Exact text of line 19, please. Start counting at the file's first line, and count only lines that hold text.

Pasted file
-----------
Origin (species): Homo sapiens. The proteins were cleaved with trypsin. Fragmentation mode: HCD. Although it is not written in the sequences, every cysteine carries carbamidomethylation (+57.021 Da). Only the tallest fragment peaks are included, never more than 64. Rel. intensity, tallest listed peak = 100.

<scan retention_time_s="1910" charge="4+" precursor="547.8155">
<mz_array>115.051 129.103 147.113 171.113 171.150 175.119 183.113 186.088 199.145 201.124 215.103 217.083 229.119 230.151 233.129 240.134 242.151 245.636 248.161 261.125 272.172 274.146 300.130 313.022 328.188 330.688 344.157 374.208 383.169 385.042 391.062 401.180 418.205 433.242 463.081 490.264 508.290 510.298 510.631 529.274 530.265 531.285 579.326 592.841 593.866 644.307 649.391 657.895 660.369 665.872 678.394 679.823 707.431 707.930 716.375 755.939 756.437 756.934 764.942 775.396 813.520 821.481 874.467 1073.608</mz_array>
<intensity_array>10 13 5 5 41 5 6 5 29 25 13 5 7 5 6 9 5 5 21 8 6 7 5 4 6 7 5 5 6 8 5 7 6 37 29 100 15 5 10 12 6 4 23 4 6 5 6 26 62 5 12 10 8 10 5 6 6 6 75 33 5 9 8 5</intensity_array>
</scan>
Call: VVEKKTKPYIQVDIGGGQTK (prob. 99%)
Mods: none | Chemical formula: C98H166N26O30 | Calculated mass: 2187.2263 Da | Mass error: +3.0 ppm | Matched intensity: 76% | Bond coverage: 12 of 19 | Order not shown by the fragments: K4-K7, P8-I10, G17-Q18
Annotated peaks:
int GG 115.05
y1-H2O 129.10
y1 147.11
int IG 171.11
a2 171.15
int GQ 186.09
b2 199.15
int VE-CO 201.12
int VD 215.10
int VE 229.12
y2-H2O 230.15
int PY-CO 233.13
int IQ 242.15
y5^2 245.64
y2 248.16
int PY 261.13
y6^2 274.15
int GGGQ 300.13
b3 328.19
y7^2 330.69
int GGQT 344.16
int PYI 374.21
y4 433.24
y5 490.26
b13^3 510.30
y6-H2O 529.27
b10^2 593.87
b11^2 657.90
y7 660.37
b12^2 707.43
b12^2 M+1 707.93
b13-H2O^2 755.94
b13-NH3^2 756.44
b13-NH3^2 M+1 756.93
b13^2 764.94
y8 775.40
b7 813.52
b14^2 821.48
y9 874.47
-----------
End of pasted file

y2-H2O 230.15